Embattled Georgia off-road park hit with record $22M wrongful death verdict

Dr. Adam White (left), a metro Atlanta orthodontist, was killed while riding a dirt bike at Durhamtown Off-Road Park in 2019.

Credit: Family Photo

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Dr. Adam White (left), a metro Atlanta orthodontist, was killed while riding a dirt bike at Durhamtown Off-Road Park in 2019.

Credit: Family Photo

Greensboro park, owner found liable for death of Gwinnett orthodontist

A jury has ruled against a popular Georgia off-roading destination in a wrongful death suit, awarding $22 million to the family of a metro Atlanta orthodontist killed at the Greensboro park in a record-setting verdict.

Durhamtown Off-Road Park and its owner, Mike McCommons, were found liable April 29 in the wrongful death of Dr. Adam White, according to Andersen, Tate & Carr, the Gwinnett County law firm representing White’s family. The verdict amount is the largest ever awarded in the Ocmulgee Judicial Circuit, where the case was tried, the firm said.

Durhamtown has since been sold and rebranded as Georgia Off-Road Park.

White was killed when he was hit by a falling tree while riding a dirt bike at the park in September 2019, according to the civil complaint filed in Greene County. The tree was knocked over because McCommons was using heavy machinery to clear timber alongside the trail despite knowing it was being used by dirt bikers, the complaint said.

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A Greene County jury awarded the White family $22 million after finding Durhamtown Off-Road Park liable for the death of Dr. Adam White. Family and friends gathered at the courtroom in support.

Credit: Anderson, Tate & Carr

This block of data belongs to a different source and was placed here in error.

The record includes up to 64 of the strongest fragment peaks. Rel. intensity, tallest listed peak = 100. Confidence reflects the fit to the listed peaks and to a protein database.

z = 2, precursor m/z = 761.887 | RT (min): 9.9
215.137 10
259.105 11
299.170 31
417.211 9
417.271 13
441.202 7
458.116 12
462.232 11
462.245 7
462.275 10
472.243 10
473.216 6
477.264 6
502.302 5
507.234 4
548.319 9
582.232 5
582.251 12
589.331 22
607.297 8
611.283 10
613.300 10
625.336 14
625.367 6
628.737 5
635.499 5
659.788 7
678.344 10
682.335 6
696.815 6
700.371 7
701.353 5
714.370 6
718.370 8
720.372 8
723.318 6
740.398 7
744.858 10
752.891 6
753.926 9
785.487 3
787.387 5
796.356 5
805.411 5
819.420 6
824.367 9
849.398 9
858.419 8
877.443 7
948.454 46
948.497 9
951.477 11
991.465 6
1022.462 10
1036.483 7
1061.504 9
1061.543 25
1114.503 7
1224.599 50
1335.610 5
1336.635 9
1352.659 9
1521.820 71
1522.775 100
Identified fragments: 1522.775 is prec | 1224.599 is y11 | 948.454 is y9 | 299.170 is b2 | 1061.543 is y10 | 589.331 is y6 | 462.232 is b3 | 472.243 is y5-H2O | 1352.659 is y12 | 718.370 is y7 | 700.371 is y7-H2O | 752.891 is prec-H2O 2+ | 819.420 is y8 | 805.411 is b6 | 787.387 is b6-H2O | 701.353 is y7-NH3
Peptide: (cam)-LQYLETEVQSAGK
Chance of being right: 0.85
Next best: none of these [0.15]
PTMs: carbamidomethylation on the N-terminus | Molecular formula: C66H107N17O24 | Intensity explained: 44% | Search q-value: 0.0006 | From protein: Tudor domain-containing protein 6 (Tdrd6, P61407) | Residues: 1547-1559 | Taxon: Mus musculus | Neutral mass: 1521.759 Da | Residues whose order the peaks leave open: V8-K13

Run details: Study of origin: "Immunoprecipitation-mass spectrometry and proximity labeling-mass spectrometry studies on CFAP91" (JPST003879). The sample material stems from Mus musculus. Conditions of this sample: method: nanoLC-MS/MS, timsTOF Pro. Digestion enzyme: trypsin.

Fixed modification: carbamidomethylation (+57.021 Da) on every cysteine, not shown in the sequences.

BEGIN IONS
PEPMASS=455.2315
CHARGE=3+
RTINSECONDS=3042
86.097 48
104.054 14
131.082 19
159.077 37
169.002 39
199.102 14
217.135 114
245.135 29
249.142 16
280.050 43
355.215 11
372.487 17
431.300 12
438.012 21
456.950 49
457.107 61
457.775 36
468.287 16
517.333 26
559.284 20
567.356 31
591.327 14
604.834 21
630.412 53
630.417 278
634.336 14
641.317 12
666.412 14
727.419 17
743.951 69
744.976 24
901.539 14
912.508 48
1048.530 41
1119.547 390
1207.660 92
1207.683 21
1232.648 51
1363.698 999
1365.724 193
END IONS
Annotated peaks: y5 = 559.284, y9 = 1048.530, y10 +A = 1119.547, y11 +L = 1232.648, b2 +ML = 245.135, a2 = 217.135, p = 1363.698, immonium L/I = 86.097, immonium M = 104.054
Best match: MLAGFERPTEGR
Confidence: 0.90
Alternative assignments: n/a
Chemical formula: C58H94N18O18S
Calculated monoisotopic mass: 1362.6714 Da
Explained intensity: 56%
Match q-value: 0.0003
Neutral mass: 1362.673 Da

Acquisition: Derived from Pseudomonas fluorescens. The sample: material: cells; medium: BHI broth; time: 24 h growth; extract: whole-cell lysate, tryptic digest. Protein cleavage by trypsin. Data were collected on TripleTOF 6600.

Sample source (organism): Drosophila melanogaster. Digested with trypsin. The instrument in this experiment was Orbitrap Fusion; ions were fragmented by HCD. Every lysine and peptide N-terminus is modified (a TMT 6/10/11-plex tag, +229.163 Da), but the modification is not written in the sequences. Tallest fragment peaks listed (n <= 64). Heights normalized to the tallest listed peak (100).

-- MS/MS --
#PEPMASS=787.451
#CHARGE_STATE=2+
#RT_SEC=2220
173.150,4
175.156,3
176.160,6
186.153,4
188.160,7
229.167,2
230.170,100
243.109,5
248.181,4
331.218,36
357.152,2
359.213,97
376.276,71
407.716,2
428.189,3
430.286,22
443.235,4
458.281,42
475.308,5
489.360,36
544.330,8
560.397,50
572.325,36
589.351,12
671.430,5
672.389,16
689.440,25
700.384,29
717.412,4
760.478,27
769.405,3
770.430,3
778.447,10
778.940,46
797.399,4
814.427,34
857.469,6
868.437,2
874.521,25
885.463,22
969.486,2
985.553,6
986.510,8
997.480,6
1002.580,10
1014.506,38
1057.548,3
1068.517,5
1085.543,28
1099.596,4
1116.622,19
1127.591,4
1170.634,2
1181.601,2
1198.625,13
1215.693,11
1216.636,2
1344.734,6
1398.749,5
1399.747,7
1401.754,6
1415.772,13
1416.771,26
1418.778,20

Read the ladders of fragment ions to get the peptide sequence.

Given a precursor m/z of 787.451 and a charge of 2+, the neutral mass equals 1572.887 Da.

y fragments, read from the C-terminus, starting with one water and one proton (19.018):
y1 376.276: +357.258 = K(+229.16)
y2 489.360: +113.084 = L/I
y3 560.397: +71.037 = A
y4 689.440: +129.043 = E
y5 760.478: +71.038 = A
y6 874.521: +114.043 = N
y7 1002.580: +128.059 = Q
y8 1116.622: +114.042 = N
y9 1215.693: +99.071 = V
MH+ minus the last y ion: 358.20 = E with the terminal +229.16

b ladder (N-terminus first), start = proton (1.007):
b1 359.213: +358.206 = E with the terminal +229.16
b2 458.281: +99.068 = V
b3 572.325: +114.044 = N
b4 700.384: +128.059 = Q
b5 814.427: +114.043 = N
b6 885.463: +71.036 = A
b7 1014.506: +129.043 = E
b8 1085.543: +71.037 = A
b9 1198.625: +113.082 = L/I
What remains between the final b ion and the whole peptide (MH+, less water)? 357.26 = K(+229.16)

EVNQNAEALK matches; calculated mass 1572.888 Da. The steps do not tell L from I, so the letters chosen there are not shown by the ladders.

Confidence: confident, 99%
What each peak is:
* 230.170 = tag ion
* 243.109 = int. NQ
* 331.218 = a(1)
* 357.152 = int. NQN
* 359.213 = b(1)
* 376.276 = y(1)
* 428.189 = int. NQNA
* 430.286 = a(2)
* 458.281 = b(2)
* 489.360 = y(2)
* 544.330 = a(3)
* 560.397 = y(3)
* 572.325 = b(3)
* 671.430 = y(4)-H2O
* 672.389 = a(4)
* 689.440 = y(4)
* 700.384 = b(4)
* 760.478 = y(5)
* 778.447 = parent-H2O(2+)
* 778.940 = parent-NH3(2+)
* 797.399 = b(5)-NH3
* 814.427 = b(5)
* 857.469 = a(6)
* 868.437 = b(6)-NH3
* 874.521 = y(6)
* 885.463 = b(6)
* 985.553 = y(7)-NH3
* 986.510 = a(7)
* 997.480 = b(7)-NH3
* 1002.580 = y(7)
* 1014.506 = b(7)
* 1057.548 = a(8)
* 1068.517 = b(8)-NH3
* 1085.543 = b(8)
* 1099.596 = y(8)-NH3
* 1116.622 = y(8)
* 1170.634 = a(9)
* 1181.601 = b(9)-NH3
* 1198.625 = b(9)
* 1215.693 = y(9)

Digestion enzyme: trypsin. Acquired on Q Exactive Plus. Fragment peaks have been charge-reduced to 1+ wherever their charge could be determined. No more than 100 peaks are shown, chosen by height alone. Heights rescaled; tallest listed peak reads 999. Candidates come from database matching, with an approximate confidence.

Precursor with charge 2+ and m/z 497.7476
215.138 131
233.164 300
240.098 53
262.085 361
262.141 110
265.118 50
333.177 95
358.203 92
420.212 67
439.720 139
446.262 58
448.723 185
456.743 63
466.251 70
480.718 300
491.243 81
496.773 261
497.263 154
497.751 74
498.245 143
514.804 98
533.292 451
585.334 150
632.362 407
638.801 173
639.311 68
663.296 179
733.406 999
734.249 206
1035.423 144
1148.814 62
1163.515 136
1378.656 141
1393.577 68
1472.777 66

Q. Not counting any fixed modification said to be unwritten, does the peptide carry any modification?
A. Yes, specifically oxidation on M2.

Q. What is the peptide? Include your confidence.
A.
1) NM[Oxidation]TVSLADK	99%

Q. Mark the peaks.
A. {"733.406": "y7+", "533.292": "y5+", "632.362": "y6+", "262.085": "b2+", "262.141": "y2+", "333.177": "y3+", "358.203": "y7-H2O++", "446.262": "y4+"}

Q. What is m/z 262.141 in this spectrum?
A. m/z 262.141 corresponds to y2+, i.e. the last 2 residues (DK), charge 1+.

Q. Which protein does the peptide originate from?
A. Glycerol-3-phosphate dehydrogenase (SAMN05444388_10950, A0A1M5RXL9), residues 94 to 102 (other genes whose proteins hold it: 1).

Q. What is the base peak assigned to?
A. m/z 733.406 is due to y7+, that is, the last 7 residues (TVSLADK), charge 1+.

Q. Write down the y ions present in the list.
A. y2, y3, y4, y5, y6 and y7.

A Greene County jury awarded the White family $22 million after finding Durhamtown Off-Road Park liable for the death of Dr. Adam White. Family and friends gathered at the courtroom in support.

Credit: Anderson, Tate & Carr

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A Greene County jury awarded the White family $22 million after finding Durhamtown Off-Road Park liable for the death of Dr. Adam White. Family and friends gathered at the courtroom in support.

Credit: Anderson, Tate & Carr

Credit: Anderson, Tate & Carr

White is survived by his wife of 24 years, Debi, and three daughters. In an interview with The Atlanta Journal-Constitution, Debi said the verdict was “bittersweet.” She was accompanied in the interview by her lawyer, Render Freeman.

“It was hard to explain. Just seeing Mike in the courtroom was very difficult for all of us,” Debi said, referring to McCommons.

“We’re hurt and we’re angry,” she said, adding that her husband’s death was preventable and had left her and their daughters struggling through “a living nightmare.”

“He was a light, and unfortunately, he’s not here,” Debi said. “If it wasn’t for the girls, I’m sure I would not be here today.”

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Debi White with her late husband, Dr. Adam White.